Sunday, August 25, 2013

fred, how was the wedding?

I already mentioned how I briefly thought the quilt on Phil’s bed was a wedding ring pattern—I’m not a quilter but I my mother used to be, so I’ve heard of some stuff like this. Anyway, found online a couple spots (like this one) where people were talking about that quilt and, well, apparently it’s an “irish chain” (maybe a triple irish chain) which has nothing to do with wedding symbology.

But, I wanted to write about the stuff that is wedding symbology today. Not just symbology, of course, but weddings themselves. In the movie, we don’t see the Kleiser wedding, but in earlier drafts, the big party at the end was the wedding, not the Groundhog ball. Rubin includes a version of this scene (though it was not part of the original screenplay) in How to Write Groundhog Day. Debbie is still named Doris, and all Phil says he did to get her to go through with the wedding was have “a little chat.” The movie presents this better; as Phil says, “All I did was fan the flame of her passion for you.”

The bachelor auction came into the story when Murray and Rubin went to the actual Punxsutawney to “experience the actual festival.” Rubin saw mention of a bachelor auction in the local paper. This combined with the Groundhog Banquet thrown in Punxsutawney became the centerpiece and climax for Act III of the film. But, in terms of gender roles and wedding symbology, there’s an interesting change here. Claire S. Bacha, whose “Groundhog Day: the individual, the couple, the group and the space between” I wrote about a few entries ago, suggests that Phil, in changing, has gotten closer to his feminine side… and I hate it when I can’t find the bookmark I want. I thought it was Bacha who mentioned how the wedding scene at the end of a drama is there to uphold traditional roles, to let the audience know that all is normal. But, apparently it wasn’t in her piece that I was reading that.

So, I will have to make the point myself.

If we take the film as romantic comedy, the main throughline being Phil’s realization that he wants Rita, and his becoming someone worthy of her, then an actual wedding in the end would uphold the patriarchal elements inherent in romantic comedy. The man pursues the woman. The man may have to change to get her, but ultimately, by upholding traditional marriage, the film would tell us that this is all normal; we must couple and marry and that is how things are done. Bacha’s notion of Phil getting closer to his feminine side holds up fairly well next to what we are given instead in the film. Phil, auctioned off to Rita, is now the commodity. Bacha argues that he is still trying to impress Rita at this point, but I disagree. I think he has moved beyond that; that is why we can accept the role reversal here, Rita buying Phil. In a way, the auction scene actually transcends the idea that this is a conventional romantic comedy. It makes it something much more interesting and unique.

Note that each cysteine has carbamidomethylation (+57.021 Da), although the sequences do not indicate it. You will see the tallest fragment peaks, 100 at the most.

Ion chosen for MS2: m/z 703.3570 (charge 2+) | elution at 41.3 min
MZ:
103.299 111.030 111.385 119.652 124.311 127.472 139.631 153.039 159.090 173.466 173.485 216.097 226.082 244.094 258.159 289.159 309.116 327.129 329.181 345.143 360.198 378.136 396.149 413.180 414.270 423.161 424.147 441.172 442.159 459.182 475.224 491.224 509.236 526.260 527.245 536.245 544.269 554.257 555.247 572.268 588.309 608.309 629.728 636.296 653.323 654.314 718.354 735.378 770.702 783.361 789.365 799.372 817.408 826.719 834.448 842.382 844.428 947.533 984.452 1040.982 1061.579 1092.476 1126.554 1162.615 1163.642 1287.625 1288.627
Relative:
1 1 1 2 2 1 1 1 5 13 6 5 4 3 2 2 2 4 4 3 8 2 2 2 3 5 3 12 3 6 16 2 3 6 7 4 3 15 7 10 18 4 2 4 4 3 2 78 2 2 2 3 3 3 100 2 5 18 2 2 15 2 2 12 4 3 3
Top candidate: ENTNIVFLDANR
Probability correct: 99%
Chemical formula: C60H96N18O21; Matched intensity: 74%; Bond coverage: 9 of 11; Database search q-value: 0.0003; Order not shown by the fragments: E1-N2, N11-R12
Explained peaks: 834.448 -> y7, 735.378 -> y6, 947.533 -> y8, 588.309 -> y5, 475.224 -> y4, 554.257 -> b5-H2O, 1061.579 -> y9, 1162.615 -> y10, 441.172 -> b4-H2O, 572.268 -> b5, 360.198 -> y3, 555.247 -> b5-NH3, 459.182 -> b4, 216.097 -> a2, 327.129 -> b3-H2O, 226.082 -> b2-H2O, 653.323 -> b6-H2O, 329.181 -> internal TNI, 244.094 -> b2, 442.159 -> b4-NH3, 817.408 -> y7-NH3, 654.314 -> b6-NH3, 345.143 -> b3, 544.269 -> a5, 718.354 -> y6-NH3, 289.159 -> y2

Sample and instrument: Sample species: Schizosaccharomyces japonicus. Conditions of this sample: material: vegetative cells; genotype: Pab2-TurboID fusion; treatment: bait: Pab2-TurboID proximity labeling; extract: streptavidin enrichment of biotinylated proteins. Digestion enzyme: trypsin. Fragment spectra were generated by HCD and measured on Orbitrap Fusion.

Still, there are several references to weddings and images related to them in the film. Of course, there’s the Kleiser wedding. We learn of their wedding in the “god” scene. As far as upholding patriarchal values, here, it is Debbie, not Fred who is having second thoughts. Fred having second thoughts might be the more clichéd Hollywood idea, but Debbie having second thoughts, and here being called out on it by a man, Phil, upholds patriarchy in a way. And, of course Debbie’s second thoughts are one of the many things “fixed” by the all-knowing Phil on his final repetition. However much he has changed, he has taken it upon himself here to support this marriage, the wedding we no longer get to see. While the film might be slipping a little bit past tradition, Phil has not necessarily gotten so far.